If the bank in your new country gives you the option of transferring some of your money to a free ‘savings’ account, use it! Transfer this money and don’t touch it unless absolutely required. Use the other regular/checking account to pay for your expenses such as food, accommodation, travel, etc.
The keyword: FRUGALITY
4. Buy Insurance
In many situations, travel insurance can save your life and your sanity. If you are moving abroad for a short time only, buy a policy that is valid for the entire duration of your trip. Make sure that it covers emergencies such as loss of passport, illnesses, accidents, etc. Read the fine print to understand the rules and exceptions. And make sure that the insurance covers the country you are travelling to.
If you are travelling for a longer period, research the insurance options in your new country. Some countries allow expats to buy health and car insurance, but not life insurance. Find out what is possible. And again, read the fine print!
The keyword: PROTECTION
Part 2 – How To MANAGE Overseas Debt
Okay, so you’re in debt, and probably panicking about how you can manage it without going losing your sanity.
First things first – understand that undue anxiety will not make the problem go away. Face reality and figure out what you can do, before debt collectors come knocking on your door and take away your remaining choices.
Next, read up for some concrete ideas on what you can do to manage your debt abroad without souring your expat experience forever.
1. Create A Debt Management Plan (DMP) – Preferably With A Professional
Now that you know that ignoring the situation and hoping it will disappear on its own is counter-intuitive, you must map out a clear plan of action. If you can, seek professional advice and have an honest discussion with your advisor about your assets, liabilities, income and expenses. Make a complete list of all your debts: loans, credit card, cash payments, interest rates, miscellaneous expenses, and know the exact value of your total debt.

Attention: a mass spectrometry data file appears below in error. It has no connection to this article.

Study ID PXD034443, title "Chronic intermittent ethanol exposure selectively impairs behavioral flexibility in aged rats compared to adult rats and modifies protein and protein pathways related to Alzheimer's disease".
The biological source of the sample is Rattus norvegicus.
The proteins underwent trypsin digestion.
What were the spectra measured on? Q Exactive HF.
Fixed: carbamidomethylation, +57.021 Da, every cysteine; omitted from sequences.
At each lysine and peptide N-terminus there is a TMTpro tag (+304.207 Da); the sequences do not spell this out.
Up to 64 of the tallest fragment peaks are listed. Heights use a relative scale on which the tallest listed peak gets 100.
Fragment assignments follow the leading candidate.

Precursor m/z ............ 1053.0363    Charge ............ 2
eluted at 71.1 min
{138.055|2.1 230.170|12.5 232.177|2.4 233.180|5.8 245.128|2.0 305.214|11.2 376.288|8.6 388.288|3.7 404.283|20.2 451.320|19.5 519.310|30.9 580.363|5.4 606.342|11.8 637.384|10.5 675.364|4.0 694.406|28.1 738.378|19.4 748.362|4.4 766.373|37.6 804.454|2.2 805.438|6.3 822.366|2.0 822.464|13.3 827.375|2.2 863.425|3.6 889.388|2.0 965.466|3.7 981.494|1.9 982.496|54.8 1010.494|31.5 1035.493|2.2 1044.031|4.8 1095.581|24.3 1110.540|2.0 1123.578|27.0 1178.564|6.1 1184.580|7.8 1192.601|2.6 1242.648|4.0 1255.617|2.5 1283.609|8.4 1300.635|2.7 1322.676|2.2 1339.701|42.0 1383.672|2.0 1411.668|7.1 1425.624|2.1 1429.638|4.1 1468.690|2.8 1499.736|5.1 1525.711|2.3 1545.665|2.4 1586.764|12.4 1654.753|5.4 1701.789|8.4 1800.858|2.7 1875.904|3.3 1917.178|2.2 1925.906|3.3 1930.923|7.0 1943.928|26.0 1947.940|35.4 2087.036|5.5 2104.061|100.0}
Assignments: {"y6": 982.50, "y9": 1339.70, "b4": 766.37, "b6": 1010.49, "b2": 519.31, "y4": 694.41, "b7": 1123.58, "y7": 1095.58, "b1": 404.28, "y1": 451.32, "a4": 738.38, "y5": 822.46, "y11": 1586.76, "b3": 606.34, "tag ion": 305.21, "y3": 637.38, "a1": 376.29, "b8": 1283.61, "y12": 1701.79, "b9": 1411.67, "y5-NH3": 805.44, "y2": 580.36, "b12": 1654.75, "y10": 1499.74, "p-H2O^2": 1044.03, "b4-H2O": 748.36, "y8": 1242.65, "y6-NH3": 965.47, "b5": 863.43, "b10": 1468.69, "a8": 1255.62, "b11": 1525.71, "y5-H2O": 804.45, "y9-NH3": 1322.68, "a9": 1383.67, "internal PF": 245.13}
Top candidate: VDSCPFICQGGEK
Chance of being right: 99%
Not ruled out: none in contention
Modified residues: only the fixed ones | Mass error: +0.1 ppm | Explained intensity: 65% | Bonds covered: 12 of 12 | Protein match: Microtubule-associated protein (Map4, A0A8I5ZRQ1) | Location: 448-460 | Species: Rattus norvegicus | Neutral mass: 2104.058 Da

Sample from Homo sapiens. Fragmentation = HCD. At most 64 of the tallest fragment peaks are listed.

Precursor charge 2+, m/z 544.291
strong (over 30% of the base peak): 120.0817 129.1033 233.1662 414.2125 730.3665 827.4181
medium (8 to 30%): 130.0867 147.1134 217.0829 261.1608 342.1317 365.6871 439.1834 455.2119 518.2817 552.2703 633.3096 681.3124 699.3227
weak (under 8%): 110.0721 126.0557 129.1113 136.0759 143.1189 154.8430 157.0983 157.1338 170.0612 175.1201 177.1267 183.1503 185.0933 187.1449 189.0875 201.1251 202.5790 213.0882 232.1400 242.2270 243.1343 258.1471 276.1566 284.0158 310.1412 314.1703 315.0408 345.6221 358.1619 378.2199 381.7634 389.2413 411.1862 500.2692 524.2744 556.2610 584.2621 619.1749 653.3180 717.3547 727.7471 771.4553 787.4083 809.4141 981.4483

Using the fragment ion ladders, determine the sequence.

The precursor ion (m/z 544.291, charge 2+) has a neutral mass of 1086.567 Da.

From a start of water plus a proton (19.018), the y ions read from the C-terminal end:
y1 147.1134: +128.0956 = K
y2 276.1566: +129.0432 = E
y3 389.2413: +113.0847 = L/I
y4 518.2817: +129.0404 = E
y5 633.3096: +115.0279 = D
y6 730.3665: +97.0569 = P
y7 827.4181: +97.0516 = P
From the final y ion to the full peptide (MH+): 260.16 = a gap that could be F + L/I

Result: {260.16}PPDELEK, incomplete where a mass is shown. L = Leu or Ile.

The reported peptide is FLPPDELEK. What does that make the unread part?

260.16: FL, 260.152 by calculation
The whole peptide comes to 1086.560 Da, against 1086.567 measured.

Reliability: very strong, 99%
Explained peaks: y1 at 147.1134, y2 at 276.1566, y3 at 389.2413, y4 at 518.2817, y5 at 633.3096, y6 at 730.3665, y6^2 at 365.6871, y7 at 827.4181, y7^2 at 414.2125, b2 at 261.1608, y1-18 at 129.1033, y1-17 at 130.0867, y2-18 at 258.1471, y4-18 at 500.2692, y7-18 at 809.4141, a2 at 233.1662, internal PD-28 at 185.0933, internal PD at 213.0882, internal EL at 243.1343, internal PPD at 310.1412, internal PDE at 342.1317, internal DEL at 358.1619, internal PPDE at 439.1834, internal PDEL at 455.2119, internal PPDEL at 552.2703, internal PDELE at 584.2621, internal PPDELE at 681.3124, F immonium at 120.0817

Prioritise your debts in order of importance, work out the maximum you can afford to repay every month or week, as the case may be, draw up a repayment schedule and stick to it. Regular repayments are critical in order to maintain a healthy credit rating as an expat.
DMP is quite a popular debt solution for Britons who have left Britain more than 3 years ago, and are using a debt management advisor to implement the DMP. The advisor will carry out all negotiations with the expat’s creditors (to reduce the size of the payments, for example) in return for a monthly management fee. One problem with starting a UK DMP is that it will adversely affect the expat’s credit rating. Another debt management option available to expats from England and Wales is the Individual Voluntary Arrangement (IVA). The IVA allows debtors to make regular payments to an ‘insolvency practitioner’, who will then divide and pay out the owed money to creditors.
Once you have created your DMP, make sure it includes information about your creditors. Then if you can, organise to meet with them in person to negotiate smaller payments and a longer payment schedule. Building a relationship with your creditors will build trust, which might help you in the long term, especially if you ever find yourself short on cash and need a reprieve or two.
The keyword: PLANNING
2. Identify Your Spending Patterns & Cut Down On Your Expenses
If you consistently find your expenses exceeding your income, and are using credit cards or personal loans to cover the shortfall, know that this is not a sustainable solution to your continuing financial woes.